Why the Algorithm is wrong
On the day of this article going live, Thursday 20th of August, thousands of GCSE students across the country, including myself, will be receiving their exam results. Since the start of lockdown, there has been plenty of faffing around about the results for not only the GCSE’s but also A-levels. Every year, students work tirelessly to try and achieve their best possible grade, and while we are not getting our fair chance to fight for our desired results, the least that the system can do for us is to give us what our teachers and our schools believe that we deserve.
Teachers are often the best indicators of a students level of understanding on a specific topic. Within the roughly four-two weeks a year that teachers spend at work, they spend, on average, 694 hours teaching. This time does not include time spent planning lessons, buying and readying resources and also marking school and homework. Considering the fact that teachers spend this much time focused on each students education, it’s safe to say that they are likely the best judge of each students level of understanding for the subject. As teachers, they oversee the work that every one of their pupils completes and therefore should be able to gauge the average standard of work. While teacher input was originally to be put into consideration and is now the sole point of reference for the grades, this changed throughout our time spent locked down.
When the government finally settled on a system for which the grades were to be decided in the UK, it was based on an algorithm. The idea to use the teachers given grades were pushed aside, as the government believe that teachers would favour their students and give them higher grades than they could have naturally achieved on their own. The algorithm also favoured some students more than others, namely students from higher class areas. Because of the high standards held by private schools, their grades for the previous three years would have been higher than those of public schools. The algorithm bases singular students grades on the previous performance of the school. This means that students from public schools with previously poor results, no matter their hard work, we’re likely to receive a lower level grade than a student from a private school.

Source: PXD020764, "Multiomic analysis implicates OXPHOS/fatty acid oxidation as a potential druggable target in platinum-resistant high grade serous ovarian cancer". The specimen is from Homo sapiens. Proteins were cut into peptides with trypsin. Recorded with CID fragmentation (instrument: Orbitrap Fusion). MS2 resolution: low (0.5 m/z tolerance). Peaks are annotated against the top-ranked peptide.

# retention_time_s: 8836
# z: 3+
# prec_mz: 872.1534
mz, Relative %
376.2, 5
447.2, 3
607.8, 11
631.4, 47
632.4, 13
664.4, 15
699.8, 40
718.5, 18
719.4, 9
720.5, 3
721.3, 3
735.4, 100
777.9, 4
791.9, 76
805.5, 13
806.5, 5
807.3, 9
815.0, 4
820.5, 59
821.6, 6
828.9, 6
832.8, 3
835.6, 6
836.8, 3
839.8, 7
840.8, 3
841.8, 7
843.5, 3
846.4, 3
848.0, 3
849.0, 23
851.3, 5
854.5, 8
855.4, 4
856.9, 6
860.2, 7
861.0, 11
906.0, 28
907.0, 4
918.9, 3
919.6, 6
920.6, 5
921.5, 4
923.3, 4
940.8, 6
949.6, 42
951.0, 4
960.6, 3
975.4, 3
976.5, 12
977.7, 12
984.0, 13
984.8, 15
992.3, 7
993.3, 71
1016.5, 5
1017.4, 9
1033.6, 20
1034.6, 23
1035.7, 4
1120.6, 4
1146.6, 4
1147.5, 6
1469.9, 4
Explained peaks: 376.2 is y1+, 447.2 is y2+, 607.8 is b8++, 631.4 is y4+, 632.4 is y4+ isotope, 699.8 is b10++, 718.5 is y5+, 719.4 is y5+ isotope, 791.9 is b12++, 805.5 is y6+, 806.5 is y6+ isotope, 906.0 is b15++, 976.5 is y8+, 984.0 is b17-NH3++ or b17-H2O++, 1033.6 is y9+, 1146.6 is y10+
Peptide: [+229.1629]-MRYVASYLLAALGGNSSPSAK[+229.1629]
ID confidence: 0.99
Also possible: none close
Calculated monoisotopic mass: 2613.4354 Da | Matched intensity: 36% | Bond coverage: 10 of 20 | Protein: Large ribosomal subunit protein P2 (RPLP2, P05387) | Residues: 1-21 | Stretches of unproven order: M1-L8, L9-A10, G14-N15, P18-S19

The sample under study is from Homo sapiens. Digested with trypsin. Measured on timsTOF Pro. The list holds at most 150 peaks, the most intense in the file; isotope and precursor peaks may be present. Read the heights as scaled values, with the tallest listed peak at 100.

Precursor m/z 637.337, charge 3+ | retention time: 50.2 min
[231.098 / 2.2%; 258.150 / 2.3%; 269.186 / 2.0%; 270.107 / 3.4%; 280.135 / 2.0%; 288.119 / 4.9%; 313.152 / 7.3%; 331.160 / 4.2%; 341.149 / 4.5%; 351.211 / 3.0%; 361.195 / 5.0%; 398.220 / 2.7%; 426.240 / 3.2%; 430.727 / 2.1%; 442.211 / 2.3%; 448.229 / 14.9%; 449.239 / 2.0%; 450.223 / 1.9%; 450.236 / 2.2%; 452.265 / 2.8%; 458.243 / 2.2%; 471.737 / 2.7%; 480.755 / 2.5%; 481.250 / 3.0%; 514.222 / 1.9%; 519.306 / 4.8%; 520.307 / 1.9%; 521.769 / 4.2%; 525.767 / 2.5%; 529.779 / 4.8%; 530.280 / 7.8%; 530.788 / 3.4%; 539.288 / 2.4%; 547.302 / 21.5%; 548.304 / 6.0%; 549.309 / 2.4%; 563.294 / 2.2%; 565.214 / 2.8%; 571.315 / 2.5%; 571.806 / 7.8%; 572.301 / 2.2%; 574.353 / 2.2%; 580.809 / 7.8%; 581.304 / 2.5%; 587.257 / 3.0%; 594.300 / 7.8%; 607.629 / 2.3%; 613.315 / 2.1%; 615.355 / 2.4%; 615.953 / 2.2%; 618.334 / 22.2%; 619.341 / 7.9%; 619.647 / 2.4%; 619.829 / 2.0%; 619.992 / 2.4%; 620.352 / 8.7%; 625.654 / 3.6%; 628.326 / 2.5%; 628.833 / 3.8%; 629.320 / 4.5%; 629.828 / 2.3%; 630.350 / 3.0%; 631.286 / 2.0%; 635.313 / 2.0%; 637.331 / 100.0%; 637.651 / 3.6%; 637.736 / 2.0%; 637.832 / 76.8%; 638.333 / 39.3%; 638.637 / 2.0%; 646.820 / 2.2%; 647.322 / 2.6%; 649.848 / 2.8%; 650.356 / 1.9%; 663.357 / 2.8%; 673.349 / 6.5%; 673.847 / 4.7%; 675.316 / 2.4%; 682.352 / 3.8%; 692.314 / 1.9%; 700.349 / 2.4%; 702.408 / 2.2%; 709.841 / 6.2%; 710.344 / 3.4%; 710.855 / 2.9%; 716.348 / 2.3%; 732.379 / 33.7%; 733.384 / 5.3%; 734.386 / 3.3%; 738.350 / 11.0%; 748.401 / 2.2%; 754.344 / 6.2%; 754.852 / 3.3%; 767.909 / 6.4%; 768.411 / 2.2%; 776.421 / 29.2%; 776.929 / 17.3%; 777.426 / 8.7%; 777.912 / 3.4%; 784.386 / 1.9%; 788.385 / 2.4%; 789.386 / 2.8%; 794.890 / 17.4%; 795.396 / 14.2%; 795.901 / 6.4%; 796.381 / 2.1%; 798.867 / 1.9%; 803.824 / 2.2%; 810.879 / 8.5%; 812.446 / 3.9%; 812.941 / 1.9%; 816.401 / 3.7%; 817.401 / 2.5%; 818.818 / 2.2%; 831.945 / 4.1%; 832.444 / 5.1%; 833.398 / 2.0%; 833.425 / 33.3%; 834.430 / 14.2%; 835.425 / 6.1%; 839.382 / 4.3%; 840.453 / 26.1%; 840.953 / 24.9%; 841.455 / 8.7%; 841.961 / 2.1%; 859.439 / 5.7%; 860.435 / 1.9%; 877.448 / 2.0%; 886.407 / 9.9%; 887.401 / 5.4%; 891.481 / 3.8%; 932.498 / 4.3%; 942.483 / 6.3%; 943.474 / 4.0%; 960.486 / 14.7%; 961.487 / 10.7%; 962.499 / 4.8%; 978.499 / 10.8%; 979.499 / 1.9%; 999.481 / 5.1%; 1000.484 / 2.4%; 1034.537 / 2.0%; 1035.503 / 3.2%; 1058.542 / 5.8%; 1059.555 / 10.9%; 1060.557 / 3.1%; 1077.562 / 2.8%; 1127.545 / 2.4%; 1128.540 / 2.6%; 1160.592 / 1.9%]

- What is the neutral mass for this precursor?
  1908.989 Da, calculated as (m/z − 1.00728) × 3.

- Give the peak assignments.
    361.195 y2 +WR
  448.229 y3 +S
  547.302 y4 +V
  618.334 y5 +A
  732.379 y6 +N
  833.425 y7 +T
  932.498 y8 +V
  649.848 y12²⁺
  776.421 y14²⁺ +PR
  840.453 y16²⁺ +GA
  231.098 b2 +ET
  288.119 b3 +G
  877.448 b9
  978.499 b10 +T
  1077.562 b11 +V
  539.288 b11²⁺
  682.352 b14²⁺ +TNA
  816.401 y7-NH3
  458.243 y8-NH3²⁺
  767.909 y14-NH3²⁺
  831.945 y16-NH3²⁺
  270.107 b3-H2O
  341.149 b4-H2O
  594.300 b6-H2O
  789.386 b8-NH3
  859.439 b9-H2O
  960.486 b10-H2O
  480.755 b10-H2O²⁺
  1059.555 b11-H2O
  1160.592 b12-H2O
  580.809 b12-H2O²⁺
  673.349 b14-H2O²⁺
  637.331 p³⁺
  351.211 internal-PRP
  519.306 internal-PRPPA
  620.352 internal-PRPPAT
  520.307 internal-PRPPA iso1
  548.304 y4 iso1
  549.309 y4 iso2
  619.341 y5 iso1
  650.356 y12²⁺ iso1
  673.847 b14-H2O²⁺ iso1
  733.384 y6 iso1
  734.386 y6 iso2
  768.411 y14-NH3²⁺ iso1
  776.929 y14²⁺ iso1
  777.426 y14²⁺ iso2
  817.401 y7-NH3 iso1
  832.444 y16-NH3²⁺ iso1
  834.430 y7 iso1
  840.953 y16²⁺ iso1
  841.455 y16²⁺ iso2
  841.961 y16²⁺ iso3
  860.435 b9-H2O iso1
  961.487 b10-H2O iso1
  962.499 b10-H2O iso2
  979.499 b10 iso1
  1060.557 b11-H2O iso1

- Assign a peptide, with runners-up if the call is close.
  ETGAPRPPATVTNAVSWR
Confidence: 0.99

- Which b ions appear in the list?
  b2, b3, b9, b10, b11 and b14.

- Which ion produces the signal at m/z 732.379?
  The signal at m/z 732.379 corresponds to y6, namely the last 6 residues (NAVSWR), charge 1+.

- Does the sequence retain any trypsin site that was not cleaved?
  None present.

Although the government have opted not to use this system after the outrage it caused among A-level students after the release of the results, it only occurred to them that the system was not fair after it had hurt people across the country.
Over one third, around 40%, of A-level students were downgraded using this faulty system. Many people throughout the UK were denied University places because of the lower grades and it was unfair to judge a person on the area they are from or what school they attended. Our areas may be part of who we are but they do not define everything about us. We are more than where we live or have lived.
Receiving results is a scary experience that affects our futures. As hard as we work in the past, we can never know what is going to be in that envelope in the future. The change in the way that the results are being decided is a step in making sure each and every one of us receives the results that we worked and studied for. We are one step closer to exactly what we deserve.